In addition to the $350,000 payment, MedEvolve agreed to implement a two-year corrective action plan (CAP), sanctions for what OCR said were three potential HIPAA violations—one of which is somewhat puzzling.

OCR alleged MedEvolve violated:

  • 45 C.F.R. § 164.502(a), when it disclosed the PHI of the 230,572 individuals involved in a breach;

  • 45 C.F.R. § 164.308(a)(1)(ii)(A), when it did not conduct a “sufficiently accurate or thorough” risk assessment of the “potential risks and vulnerabilities to the confidentiality, integrity, and availability of [electronic] ePHI held by it as a business”; and

  • 45 C.F.R. § 164.502(e)(1)(ii), when it “failed to enter into a [BA] agreement with a subcontractor.”

A subcontractor is mentioned only among the possible violations, and OCR provided no details about what sort of entity this subcontractor was and whether it was involved in or responsible for the breach. Rolfes told RPP that no subcontractors were involved.

“The incident was the result of a singular human error and did not involve any third-party vendors,” he said. “The cause of the incident was a data file that was inadvertently placed on [an FTP] server—separate from our client hosting environment—and had no impact on our technology solutions.”

He added that, since the breach, “no malicious use of patient information has ever been detected. MedEvolve’s application data was secure at the time of the incident and always has been.”

The settlement amount, which Rolfes said was “determined by HHS,” is likely lower than in the past because OCR reduced penalties during a successful challenge by the University of Texas MD Anderson Cancer Center, which refused to pay a $4.3 million fine.[6]

In addition to the payment amount, MedEvolve has been more fortunate than some that have run afoul of OCR. Since the breach, MedEvolve was not sued by any patients or part of class-action litigation that happens nearly universally after a breach. And it was not sanctioned by any state officials—something that happens fairly regularly, often occurring before OCR takes action.

Asked how he feels about the settlement, Rolfes said the firm “has been fully cooperative with HHS throughout its investigative process and remains steadfast in prioritizing the [CAP] agreed to with HHS as part of its settlement.”

CAP Contains Common Requirements

The terms of the CAP require MedEvolve to first submit to OCR its plans for completing a risk analysis within 30 days of signing the agreement.

The analysis must cover the “security risks and vulnerabilities [and] incorporates all electronic equipment, data systems, programs and applications controlled, administered, owned, or shared by MedEvolve or its affiliates that are owned, controlled or managed by MedEvolve that contain, store, transmit or receive MedEvolve ePHI. As part of this process, MedEvolve shall include a complete inventory of all electronic equipment, data systems, off-site data storage facilities, and application that contain or store ePHI which will then be incorporated in its risk analysis.”

In addition to the first one, MedEvolve must complete such an analysis yearly and “develop an enterprise-wide risk management plan to address and mitigate any security risks and vulnerabilities identified in the risk analysis.”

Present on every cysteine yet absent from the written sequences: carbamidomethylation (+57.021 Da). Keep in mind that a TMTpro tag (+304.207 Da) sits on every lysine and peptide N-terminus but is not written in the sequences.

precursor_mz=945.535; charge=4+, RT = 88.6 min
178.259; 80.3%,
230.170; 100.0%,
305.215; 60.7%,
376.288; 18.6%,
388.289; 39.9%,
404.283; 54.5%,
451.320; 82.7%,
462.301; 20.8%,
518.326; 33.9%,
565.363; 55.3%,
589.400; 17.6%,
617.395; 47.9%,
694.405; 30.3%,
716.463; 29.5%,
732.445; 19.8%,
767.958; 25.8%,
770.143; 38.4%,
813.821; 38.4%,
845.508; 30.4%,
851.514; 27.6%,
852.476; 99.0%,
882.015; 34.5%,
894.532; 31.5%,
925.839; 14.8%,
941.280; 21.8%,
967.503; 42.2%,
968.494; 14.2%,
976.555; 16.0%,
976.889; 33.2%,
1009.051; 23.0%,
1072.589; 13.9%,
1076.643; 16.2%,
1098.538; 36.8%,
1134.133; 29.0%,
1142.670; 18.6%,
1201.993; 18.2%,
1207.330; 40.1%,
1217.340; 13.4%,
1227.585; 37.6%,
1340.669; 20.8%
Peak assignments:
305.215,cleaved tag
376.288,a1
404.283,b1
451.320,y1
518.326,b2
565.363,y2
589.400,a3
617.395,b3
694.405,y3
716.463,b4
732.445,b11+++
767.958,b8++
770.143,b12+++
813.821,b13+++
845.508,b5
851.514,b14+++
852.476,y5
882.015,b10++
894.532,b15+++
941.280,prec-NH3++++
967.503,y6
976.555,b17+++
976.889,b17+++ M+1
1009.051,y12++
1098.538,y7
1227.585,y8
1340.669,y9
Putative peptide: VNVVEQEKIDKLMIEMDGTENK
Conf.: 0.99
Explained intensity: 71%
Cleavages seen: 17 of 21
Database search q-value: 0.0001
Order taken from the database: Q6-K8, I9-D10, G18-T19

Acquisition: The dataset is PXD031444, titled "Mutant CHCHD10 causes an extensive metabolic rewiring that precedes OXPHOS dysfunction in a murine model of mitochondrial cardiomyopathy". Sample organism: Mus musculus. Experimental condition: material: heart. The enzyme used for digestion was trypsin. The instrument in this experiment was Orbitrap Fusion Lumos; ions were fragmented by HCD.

The CAP also requires MedEvolve, more generally, to develop policies and procedures governing the privacy and security of PHI, submit them to OCR for approval and train its workforce on them. Training must occur annually for current employees and within 30 days of new workers beginning jobs that require them to access PHI.

As with other CAPs, MedEvolve officials must notify OCR of any policy or procedure violations within 60 days of any noncompliance and file an annual report during the two-year CAP summarizing its implementation as well as any reportable events.

Third-Party Certifications, Reviews Advised

Rolfes told RPP the firm’s cyber insurance would cover the settlement amount. “Our cyber insurance provider has been very supportive of us and the process throughout,” he said.

RPP also asked if MedEvolve had made changes to its systems as a result of the breach. “Since the time of the incident, MedEvolve has implemented numerous additional security measures,” he said. These include “utilizing a third-party to develop a remediation plan” and “significant investments in infrastructure,” although Rolfes did not provide specifics.

MedEvolve also engaged in a “subsequent and ongoing” HIPAA compliance accreditation program, Rolfes said. “I do recommend obtaining third party compliance certifications and reviews to ensure a healthcare provider’s business or its vendors are addressing all aspects of data security and compliance,” he added.

“Data security is of utmost importance at MedEvolve, and we have made and continue to make significant investments since the 2018 incident to ensure our clients’ data is protected and prevent future threats,” Rolfes said.

1 Theresa Defino, “With Nearly Four Dozen Settlements, Records Access Mistakes Are Clear,” Report on Patient Privacy 23, no. 5 (June 2023).

2 MedEvolve, “MedEvolve Provides Notice of Data Breach,” news release, July 10, 2018,

3 MedEvolve, “MedEvolve Expands Notification of Prior Data Security Incident,” news release, August 7, 2020,

4 U.S. Department of Health & Human Services, “MedEvolve, Inc. Resolution Agreement and Corrective Action Plan,” content last reviewed May 16, 2023,

5 Jane Anderson, “Security Checklist: Have These in Place Before a BA Breach,” Report on Patient Privacy 23, no. 5 (June 2023).

6 Theresa Defino, “MD Anderson Won Against OCR, But Agency’s Response—Including on Fines—Keeps Evolving,” Report on Patient Privacy 22, no. 11 (November 2022),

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Health Care Compliance Association (HCCA)